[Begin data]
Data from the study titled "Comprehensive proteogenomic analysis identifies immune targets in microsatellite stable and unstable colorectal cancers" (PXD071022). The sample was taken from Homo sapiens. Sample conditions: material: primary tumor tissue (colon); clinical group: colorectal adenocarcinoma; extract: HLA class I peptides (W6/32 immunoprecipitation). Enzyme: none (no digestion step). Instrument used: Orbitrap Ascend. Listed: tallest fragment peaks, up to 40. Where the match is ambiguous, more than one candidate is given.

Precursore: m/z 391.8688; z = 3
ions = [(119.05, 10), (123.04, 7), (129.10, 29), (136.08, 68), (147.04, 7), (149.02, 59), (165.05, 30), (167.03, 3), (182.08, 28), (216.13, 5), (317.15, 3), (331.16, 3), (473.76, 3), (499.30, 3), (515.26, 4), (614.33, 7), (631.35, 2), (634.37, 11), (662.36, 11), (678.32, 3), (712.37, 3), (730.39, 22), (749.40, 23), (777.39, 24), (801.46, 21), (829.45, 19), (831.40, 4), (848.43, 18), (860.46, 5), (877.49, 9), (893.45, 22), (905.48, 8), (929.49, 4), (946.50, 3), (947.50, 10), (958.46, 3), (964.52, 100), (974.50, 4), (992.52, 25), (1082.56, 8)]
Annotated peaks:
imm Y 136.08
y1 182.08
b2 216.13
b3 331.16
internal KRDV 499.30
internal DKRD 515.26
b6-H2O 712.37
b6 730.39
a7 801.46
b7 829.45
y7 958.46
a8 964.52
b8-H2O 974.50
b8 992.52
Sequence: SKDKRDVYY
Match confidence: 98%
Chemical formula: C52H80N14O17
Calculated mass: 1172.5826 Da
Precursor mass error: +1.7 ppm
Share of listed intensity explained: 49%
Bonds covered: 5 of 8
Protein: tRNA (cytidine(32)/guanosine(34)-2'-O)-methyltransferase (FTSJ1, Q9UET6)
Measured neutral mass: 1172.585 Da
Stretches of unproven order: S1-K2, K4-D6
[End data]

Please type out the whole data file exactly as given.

Data from the study titled "Comprehensive proteogenomic analysis identifies immune targets in microsatellite stable and unstable colorectal cancers" (PXD071022). The sample was taken from Homo sapiens. Sample conditions: material: primary tumor tissue (colon); clinical group: colorectal adenocarcinoma; extract: HLA class I peptides (W6/32 immunoprecipitation). Enzyme: none (no digestion step). Instrument used: Orbitrap Ascend. Listed: tallest fragment peaks, up to 40. Where the match is ambiguous, more than one candidate is given.

Precursore: m/z 391.8688; z = 3
ions = [(119.05, 10), (123.04, 7), (129.10, 29), (136.08, 68), (147.04, 7), (149.02, 59), (165.05, 30), (167.03, 3), (182.08, 28), (216.13, 5), (317.15, 3), (331.16, 3), (473.76, 3), (499.30, 3), (515.26, 4), (614.33, 7), (631.35, 2), (634.37, 11), (662.36, 11), (678.32, 3), (712.37, 3), (730.39, 22), (749.40, 23), (777.39, 24), (801.46, 21), (829.45, 19), (831.40, 4), (848.43, 18), (860.46, 5), (877.49, 9), (893.45, 22), (905.48, 8), (929.49, 4), (946.50, 3), (947.50, 10), (958.46, 3), (964.52, 100), (974.50, 4), (992.52, 25), (1082.56, 8)]
Annotated peaks:
imm Y 136.08
y1 182.08
b2 216.13
b3 331.16
internal KRDV 499.30
internal DKRD 515.26
b6-H2O 712.37
b6 730.39
a7 801.46
b7 829.45
y7 958.46
a8 964.52
b8-H2O 974.50
b8 992.52
Sequence: SKDKRDVYY
Match confidence: 98%
Chemical formula: C52H80N14O17
Calculated mass: 1172.5826 Da
Precursor mass error: +1.7 ppm
Share of listed intensity explained: 49%
Bonds covered: 5 of 8
Protein: tRNA (cytidine(32)/guanosine(34)-2'-O)-methyltransferase (FTSJ1, Q9UET6)
Measured neutral mass: 1172.585 Da
Stretches of unproven order: S1-K2, K4-D6